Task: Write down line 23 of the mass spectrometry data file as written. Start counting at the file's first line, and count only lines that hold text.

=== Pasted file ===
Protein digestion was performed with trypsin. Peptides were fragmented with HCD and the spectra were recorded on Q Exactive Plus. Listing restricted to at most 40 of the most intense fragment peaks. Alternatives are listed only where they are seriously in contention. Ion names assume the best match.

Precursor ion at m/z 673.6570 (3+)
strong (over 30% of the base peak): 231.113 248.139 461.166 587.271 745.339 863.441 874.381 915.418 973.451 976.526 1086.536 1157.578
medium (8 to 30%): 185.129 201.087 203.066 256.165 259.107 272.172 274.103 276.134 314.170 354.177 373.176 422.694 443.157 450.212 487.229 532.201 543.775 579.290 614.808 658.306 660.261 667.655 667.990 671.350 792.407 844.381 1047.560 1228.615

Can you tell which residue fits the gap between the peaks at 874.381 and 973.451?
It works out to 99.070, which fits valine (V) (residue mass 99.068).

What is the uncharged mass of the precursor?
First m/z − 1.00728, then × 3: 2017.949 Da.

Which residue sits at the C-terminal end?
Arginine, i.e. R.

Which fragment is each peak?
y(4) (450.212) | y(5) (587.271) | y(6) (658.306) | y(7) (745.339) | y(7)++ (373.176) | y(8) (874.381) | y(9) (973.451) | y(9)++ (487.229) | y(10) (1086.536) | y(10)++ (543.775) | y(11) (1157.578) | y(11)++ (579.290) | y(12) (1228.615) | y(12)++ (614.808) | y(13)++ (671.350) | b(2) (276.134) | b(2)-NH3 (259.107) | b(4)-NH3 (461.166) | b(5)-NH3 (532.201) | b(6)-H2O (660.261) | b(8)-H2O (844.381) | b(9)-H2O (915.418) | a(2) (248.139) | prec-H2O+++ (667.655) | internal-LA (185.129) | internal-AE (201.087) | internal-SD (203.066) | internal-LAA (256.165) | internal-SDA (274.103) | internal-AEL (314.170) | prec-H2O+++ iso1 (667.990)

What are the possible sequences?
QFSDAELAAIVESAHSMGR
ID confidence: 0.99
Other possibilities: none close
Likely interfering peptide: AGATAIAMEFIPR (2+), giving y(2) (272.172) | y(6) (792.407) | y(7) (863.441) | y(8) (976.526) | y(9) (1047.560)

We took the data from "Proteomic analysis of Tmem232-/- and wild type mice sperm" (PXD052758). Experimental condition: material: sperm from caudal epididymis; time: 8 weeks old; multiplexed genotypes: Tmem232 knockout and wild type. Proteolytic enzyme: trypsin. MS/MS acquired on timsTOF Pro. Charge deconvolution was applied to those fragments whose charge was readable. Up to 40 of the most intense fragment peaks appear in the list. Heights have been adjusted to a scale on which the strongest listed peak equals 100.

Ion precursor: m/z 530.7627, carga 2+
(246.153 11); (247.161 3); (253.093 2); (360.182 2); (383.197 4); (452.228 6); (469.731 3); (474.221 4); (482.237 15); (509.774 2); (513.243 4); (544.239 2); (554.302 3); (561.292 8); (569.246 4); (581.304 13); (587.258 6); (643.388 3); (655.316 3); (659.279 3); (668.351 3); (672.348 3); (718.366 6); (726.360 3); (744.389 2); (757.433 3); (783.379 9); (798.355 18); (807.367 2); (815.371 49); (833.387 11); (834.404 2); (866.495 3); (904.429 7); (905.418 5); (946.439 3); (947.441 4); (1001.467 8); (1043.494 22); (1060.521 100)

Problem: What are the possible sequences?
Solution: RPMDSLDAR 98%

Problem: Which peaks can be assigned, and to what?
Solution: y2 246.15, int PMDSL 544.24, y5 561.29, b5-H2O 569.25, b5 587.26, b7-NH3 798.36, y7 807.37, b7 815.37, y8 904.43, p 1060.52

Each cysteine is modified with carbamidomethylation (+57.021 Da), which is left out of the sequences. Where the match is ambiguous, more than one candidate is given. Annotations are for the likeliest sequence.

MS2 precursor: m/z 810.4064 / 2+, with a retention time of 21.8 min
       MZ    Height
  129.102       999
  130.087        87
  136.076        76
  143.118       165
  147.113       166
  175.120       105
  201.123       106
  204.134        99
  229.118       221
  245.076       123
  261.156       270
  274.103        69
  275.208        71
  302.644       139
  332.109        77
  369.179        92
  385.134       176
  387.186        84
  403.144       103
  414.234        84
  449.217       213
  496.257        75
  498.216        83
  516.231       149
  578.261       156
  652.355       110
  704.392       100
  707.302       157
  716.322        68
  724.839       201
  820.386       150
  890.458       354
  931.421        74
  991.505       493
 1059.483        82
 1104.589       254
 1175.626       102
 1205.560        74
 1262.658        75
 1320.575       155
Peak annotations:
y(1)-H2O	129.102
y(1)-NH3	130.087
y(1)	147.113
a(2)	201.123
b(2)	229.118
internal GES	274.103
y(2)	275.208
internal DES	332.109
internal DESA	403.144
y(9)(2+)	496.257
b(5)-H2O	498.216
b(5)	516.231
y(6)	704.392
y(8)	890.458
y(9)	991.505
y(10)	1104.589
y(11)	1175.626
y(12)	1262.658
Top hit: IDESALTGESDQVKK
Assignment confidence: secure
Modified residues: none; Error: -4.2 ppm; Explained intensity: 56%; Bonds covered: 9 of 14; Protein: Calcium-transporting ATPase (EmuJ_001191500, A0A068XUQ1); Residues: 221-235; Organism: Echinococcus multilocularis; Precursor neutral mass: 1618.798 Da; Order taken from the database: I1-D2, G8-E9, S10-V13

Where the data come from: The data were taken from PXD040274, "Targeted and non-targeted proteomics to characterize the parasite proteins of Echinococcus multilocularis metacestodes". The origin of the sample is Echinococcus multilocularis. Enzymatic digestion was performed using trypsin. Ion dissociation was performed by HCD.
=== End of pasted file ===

Problem: Which peaks can be assigned, and to what?